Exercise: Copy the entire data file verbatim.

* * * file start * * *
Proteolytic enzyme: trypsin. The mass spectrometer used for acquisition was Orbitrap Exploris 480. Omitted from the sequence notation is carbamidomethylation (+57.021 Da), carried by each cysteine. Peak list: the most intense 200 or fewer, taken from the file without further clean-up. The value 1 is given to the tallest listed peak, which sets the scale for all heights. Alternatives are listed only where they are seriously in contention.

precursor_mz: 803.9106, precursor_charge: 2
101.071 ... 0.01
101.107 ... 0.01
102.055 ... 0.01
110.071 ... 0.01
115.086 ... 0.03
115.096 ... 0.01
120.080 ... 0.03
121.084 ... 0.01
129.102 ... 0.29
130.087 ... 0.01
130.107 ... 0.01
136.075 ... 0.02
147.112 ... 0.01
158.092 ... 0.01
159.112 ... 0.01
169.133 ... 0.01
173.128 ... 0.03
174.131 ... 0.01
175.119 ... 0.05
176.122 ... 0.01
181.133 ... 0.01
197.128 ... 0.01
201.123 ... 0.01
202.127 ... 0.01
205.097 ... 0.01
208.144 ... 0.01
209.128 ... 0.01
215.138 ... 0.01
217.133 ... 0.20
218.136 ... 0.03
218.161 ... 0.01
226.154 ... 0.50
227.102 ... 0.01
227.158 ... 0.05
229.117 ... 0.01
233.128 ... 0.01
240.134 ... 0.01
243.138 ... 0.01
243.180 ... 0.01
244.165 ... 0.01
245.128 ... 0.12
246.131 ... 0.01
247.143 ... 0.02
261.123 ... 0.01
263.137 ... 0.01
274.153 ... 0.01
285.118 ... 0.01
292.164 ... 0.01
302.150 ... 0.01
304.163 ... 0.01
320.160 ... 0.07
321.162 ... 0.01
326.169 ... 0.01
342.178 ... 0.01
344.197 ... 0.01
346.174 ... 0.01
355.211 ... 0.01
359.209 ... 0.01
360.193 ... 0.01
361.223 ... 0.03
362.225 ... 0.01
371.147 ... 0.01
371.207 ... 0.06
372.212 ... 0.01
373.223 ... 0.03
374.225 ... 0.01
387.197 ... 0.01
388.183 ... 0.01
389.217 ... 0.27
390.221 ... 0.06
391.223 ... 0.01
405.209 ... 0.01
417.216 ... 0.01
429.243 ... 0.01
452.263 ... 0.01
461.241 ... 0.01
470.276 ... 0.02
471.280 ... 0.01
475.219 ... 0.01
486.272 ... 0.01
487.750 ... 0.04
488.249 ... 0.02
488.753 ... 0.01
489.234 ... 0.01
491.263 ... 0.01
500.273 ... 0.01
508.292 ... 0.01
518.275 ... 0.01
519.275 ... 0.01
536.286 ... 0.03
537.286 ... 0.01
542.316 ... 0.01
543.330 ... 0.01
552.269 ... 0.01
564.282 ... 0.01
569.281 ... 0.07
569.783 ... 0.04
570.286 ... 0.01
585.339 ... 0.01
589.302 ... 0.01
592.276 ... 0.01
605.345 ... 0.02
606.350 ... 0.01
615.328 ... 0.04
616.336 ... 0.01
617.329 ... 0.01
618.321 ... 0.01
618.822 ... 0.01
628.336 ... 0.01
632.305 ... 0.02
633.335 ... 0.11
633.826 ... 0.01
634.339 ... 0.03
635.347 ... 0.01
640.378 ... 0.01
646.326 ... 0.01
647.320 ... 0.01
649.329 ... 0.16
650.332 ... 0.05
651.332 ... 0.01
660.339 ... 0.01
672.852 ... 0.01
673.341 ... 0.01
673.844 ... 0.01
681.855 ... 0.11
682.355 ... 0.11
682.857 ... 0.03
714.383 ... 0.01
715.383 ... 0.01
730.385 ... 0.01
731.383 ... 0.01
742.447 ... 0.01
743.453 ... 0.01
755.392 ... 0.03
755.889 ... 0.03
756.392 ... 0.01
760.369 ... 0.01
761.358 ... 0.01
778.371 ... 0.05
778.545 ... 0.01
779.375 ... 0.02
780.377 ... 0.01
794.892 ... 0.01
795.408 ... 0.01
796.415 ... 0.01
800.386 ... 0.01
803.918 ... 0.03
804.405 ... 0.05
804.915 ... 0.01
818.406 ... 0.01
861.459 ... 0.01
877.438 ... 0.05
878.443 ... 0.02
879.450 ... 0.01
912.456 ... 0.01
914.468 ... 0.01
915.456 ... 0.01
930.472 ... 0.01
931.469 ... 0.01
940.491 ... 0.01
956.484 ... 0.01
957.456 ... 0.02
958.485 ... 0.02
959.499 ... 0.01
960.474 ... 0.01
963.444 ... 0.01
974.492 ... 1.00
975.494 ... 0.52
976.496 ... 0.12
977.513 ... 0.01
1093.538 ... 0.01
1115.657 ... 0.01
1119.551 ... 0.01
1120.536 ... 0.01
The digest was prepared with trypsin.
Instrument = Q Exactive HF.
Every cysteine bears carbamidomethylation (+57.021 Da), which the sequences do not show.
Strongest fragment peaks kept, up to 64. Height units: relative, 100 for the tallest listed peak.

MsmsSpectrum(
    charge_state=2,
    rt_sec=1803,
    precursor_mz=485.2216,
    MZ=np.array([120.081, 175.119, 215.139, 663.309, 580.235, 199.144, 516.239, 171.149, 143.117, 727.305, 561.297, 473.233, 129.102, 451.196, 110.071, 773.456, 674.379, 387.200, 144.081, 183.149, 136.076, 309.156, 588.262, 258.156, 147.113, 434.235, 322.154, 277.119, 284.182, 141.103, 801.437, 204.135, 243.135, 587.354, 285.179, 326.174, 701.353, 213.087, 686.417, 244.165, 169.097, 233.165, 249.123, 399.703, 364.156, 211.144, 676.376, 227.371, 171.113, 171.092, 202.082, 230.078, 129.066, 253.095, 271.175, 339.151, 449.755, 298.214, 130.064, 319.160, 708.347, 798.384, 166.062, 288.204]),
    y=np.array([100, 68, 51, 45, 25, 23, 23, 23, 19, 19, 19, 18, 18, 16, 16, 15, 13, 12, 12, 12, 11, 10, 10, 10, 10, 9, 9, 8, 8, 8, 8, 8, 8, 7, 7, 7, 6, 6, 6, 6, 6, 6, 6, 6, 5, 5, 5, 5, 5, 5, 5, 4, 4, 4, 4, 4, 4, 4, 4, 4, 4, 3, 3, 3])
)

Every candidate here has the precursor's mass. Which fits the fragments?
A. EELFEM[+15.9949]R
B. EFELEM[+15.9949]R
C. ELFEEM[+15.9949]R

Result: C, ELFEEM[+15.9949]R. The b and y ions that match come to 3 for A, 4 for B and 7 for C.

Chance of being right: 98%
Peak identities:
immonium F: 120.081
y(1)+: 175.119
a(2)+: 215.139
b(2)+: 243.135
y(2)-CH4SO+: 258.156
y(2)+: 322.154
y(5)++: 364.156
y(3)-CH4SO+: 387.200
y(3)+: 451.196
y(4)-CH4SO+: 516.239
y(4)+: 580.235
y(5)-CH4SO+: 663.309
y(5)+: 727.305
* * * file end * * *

Proteolytic enzyme: trypsin. The mass spectrometer used for acquisition was Orbitrap Exploris 480. Omitted from the sequence notation is carbamidomethylation (+57.021 Da), carried by each cysteine. Peak list: the most intense 200 or fewer, taken from the file without further clean-up. The value 1 is given to the tallest listed peak, which sets the scale for all heights. Alternatives are listed only where they are seriously in contention.

precursor_mz: 803.9106, precursor_charge: 2
101.071 ... 0.01
101.107 ... 0.01
102.055 ... 0.01
110.071 ... 0.01
115.086 ... 0.03
115.096 ... 0.01
120.080 ... 0.03
121.084 ... 0.01
129.102 ... 0.29
130.087 ... 0.01
130.107 ... 0.01
136.075 ... 0.02
147.112 ... 0.01
158.092 ... 0.01
159.112 ... 0.01
169.133 ... 0.01
173.128 ... 0.03
174.131 ... 0.01
175.119 ... 0.05
176.122 ... 0.01
181.133 ... 0.01
197.128 ... 0.01
201.123 ... 0.01
202.127 ... 0.01
205.097 ... 0.01
208.144 ... 0.01
209.128 ... 0.01
215.138 ... 0.01
217.133 ... 0.20
218.136 ... 0.03
218.161 ... 0.01
226.154 ... 0.50
227.102 ... 0.01
227.158 ... 0.05
229.117 ... 0.01
233.128 ... 0.01
240.134 ... 0.01
243.138 ... 0.01
243.180 ... 0.01
244.165 ... 0.01
245.128 ... 0.12
246.131 ... 0.01
247.143 ... 0.02
261.123 ... 0.01
263.137 ... 0.01
274.153 ... 0.01
285.118 ... 0.01
292.164 ... 0.01
302.150 ... 0.01
304.163 ... 0.01
320.160 ... 0.07
321.162 ... 0.01
326.169 ... 0.01
342.178 ... 0.01
344.197 ... 0.01
346.174 ... 0.01
355.211 ... 0.01
359.209 ... 0.01
360.193 ... 0.01
361.223 ... 0.03
362.225 ... 0.01
371.147 ... 0.01
371.207 ... 0.06
372.212 ... 0.01
373.223 ... 0.03
374.225 ... 0.01
387.197 ... 0.01
388.183 ... 0.01
389.217 ... 0.27
390.221 ... 0.06
391.223 ... 0.01
405.209 ... 0.01
417.216 ... 0.01
429.243 ... 0.01
452.263 ... 0.01
461.241 ... 0.01
470.276 ... 0.02
471.280 ... 0.01
475.219 ... 0.01
486.272 ... 0.01
487.750 ... 0.04
488.249 ... 0.02
488.753 ... 0.01
489.234 ... 0.01
491.263 ... 0.01
500.273 ... 0.01
508.292 ... 0.01
518.275 ... 0.01
519.275 ... 0.01
536.286 ... 0.03
537.286 ... 0.01
542.316 ... 0.01
543.330 ... 0.01
552.269 ... 0.01
564.282 ... 0.01
569.281 ... 0.07
569.783 ... 0.04
570.286 ... 0.01
585.339 ... 0.01
589.302 ... 0.01
592.276 ... 0.01
605.345 ... 0.02
606.350 ... 0.01
615.328 ... 0.04
616.336 ... 0.01
617.329 ... 0.01
618.321 ... 0.01
618.822 ... 0.01
628.336 ... 0.01
632.305 ... 0.02
633.335 ... 0.11
633.826 ... 0.01
634.339 ... 0.03
635.347 ... 0.01
640.378 ... 0.01
646.326 ... 0.01
647.320 ... 0.01
649.329 ... 0.16
650.332 ... 0.05
651.332 ... 0.01
660.339 ... 0.01
672.852 ... 0.01
673.341 ... 0.01
673.844 ... 0.01
681.855 ... 0.11
682.355 ... 0.11
682.857 ... 0.03
714.383 ... 0.01
715.383 ... 0.01
730.385 ... 0.01
731.383 ... 0.01
742.447 ... 0.01
743.453 ... 0.01
755.392 ... 0.03
755.889 ... 0.03
756.392 ... 0.01
760.369 ... 0.01
761.358 ... 0.01
778.371 ... 0.05
778.545 ... 0.01
779.375 ... 0.02
780.377 ... 0.01
794.892 ... 0.01
795.408 ... 0.01
796.415 ... 0.01
800.386 ... 0.01
803.918 ... 0.03
804.405 ... 0.05
804.915 ... 0.01
818.406 ... 0.01
861.459 ... 0.01
877.438 ... 0.05
878.443 ... 0.02
879.450 ... 0.01
912.456 ... 0.01
914.468 ... 0.01
915.456 ... 0.01
930.472 ... 0.01
931.469 ... 0.01
940.491 ... 0.01
956.484 ... 0.01
957.456 ... 0.02
958.485 ... 0.02
959.499 ... 0.01
960.474 ... 0.01
963.444 ... 0.01
974.492 ... 1.00
975.494 ... 0.52
976.496 ... 0.12
977.513 ... 0.01
1093.538 ... 0.01
1115.657 ... 0.01
1119.551 ... 0.01
1120.536 ... 0.01
The digest was prepared with trypsin.
Instrument = Q Exactive HF.
Every cysteine bears carbamidomethylation (+57.021 Da), which the sequences do not show.
Strongest fragment peaks kept, up to 64. Height units: relative, 100 for the tallest listed peak.

MsmsSpectrum(
    charge_state=2,
    rt_sec=1803,
    precursor_mz=485.2216,
    MZ=np.array([120.081, 175.119, 215.139, 663.309, 580.235, 199.144, 516.239, 171.149, 143.117, 727.305, 561.297, 473.233, 129.102, 451.196, 110.071, 773.456, 674.379, 387.200, 144.081, 183.149, 136.076, 309.156, 588.262, 258.156, 147.113, 434.235, 322.154, 277.119, 284.182, 141.103, 801.437, 204.135, 243.135, 587.354, 285.179, 326.174, 701.353, 213.087, 686.417, 244.165, 169.097, 233.165, 249.123, 399.703, 364.156, 211.144, 676.376, 227.371, 171.113, 171.092, 202.082, 230.078, 129.066, 253.095, 271.175, 339.151, 449.755, 298.214, 130.064, 319.160, 708.347, 798.384, 166.062, 288.204]),
    y=np.array([100, 68, 51, 45, 25, 23, 23, 23, 19, 19, 19, 18, 18, 16, 16, 15, 13, 12, 12, 12, 11, 10, 10, 10, 10, 9, 9, 8, 8, 8, 8, 8, 8, 7, 7, 7, 6, 6, 6, 6, 6, 6, 6, 6, 5, 5, 5, 5, 5, 5, 5, 4, 4, 4, 4, 4, 4, 4, 4, 4, 4, 3, 3, 3])
)

Every candidate here has the precursor's mass. Which fits the fragments?
A. EELFEM[+15.9949]R
B. EFELEM[+15.9949]R
C. ELFEEM[+15.9949]R

Result: C, ELFEEM[+15.9949]R. The b and y ions that match come to 3 for A, 4 for B and 7 for C.

Chance of being right: 98%
Peak identities:
immonium F: 120.081
y(1)+: 175.119
a(2)+: 215.139
b(2)+: 243.135
y(2)-CH4SO+: 258.156
y(2)+: 322.154
y(5)++: 364.156
y(3)-CH4SO+: 387.200
y(3)+: 451.196
y(4)-CH4SO+: 516.239
y(4)+: 580.235
y(5)-CH4SO+: 663.309
y(5)+: 727.305